Health and Safety for disabled people

Health and safety legislation should not prevent disabled people finding or staying in employment and should not be used as a false excuse to justify discriminating against workers.

Guidance for employers

As an employer you are responsible for the health, safety and welfare of all your employees, whether they have a disability or not.

You cannot always tell when someone has a disability and some people may not make you aware that they are disabled, particularly where it will not interfere with their ability to do the job.

There is no requirment to carry out a specific, separate, risk assessment for a disabled person. If you become aware of a worker (or visitor to the workplace) with a disability, you may need to review your existing risks assessment to make sure it covers risks that might be present for them. Don't make assumptions or introduce blanket policies, be aware that disabilities can affect people in very individual ways.

Find out more about risk assessments

Reasonable adjustments

Under equality law employers have a duty to make reasonable adjustments for disabled workers so that a disabled worker has the same access to everything that is involved in doing and keeping a job as a non-disabled person. This may mean removal of physical barriers and/or providing extra support for a disabled worker.

In many cases making adjustments will be simple and inexpensive, what is considered a reasonable adjustment will depend, among other things, on the size and the nature of the business.

Reasonable adjustments may include:

  • providing suitable fire evacuation procedures
  • allowing time off for rehabilitation, assessment or treatment
  • buying or modying equipment
  • adjusting the premises or workstations
  • providing a reader or interpreter
  • providing adequate toilet facilities

You cannot insist employees to reveal details of their disability as they are under no obligation to do so and if they do reveal their disability you must get consent before appraching specialists or doctors. Ensure you involve the disabled worker in the process and discussions and share with them any specialist information provided.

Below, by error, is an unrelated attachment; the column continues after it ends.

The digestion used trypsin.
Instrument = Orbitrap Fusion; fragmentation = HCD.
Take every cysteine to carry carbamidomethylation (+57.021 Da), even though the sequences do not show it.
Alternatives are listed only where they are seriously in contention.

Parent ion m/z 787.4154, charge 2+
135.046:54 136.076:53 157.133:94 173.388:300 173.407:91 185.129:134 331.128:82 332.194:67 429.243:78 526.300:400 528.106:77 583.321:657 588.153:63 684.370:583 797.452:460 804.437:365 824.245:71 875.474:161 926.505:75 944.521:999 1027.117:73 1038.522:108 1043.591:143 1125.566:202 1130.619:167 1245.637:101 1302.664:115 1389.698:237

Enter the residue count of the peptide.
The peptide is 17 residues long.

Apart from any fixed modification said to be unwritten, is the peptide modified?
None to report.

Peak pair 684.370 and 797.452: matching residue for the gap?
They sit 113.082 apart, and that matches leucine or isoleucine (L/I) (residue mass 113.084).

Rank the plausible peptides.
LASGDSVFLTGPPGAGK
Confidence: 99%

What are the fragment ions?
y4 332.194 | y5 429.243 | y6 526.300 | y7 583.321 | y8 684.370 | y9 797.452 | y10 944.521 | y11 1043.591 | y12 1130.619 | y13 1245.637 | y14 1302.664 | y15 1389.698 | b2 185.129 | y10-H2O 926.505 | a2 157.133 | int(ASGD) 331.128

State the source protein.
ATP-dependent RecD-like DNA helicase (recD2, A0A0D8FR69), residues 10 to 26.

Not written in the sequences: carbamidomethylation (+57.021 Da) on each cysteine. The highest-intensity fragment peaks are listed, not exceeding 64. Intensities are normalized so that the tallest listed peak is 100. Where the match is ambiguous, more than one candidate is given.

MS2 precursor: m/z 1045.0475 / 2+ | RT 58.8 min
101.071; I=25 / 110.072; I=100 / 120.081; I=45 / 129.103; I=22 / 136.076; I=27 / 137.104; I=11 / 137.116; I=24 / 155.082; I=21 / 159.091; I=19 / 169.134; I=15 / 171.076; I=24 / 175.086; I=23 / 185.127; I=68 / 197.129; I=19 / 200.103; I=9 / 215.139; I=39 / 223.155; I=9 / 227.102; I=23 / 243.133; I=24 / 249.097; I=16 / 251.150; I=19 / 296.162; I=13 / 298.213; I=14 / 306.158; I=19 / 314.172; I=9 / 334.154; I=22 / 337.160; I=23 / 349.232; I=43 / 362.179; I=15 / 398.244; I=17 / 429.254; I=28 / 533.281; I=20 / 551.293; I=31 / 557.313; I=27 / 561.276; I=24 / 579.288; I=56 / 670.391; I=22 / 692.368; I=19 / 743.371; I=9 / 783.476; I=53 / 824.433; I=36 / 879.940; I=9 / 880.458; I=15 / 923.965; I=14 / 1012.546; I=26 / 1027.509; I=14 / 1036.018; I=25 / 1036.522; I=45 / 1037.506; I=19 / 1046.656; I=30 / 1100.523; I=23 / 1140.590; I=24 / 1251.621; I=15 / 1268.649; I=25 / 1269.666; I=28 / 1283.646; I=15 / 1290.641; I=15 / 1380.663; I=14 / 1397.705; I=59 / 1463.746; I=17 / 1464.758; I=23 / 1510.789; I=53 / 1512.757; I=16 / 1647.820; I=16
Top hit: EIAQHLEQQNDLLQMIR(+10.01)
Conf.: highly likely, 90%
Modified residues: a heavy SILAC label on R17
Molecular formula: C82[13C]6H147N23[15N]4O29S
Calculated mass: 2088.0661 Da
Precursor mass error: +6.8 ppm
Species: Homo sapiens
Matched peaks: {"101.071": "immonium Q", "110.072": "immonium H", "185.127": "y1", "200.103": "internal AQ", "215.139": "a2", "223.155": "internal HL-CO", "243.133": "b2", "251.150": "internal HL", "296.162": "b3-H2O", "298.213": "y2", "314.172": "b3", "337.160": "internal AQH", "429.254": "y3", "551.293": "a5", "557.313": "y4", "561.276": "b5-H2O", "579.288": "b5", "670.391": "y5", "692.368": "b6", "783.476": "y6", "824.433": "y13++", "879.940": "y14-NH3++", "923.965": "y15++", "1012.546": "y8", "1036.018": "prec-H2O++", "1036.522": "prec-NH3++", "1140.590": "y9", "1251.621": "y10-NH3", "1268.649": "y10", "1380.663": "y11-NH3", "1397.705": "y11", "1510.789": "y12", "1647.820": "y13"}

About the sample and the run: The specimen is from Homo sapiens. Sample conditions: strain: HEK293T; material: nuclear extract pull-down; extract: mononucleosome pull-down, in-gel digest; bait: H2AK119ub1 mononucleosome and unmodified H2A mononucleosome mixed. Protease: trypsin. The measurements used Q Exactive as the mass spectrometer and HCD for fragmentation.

People with mental health conditions, including those linked to stress, may also require adjustments in the workplace, with employees and employers working together.

Find out more about Mental Well-being at Work

Guidance for employees

As an employee you should:

  • take reasonable care of your own health and safety and the health and safety of anyone who might be affected by what you are doing
  • co-operate with your employer on health and safety issues which includes listening, following instructions, attending training and using asn safety equipment provided
  • inform your employer if you see something that might harm you or someone else.

You do not have to disclose your disability, however, when making a decision you should consider the following:

  • if you have a disability you are protected under equality law. This makes it unlawful for employers to treat an employee with a disability less favourably that other employees for any reason connected with their disability, unless there is justification for such action.
  • employers have a duty to make reasonable adjustments to ensure disabled workers aren't disadvantaged when doing their jobs
  • if your employer does not know about your disability they will not be able to take any necessary action to protect you from harm.

Your employer must manage the workplace risks to the health and safety of all their employees and must include you in relevant health and safety training and information. Your employers may need to involve others, for example, specialists or your doctor but only if you give your consent to this.


Key Legislation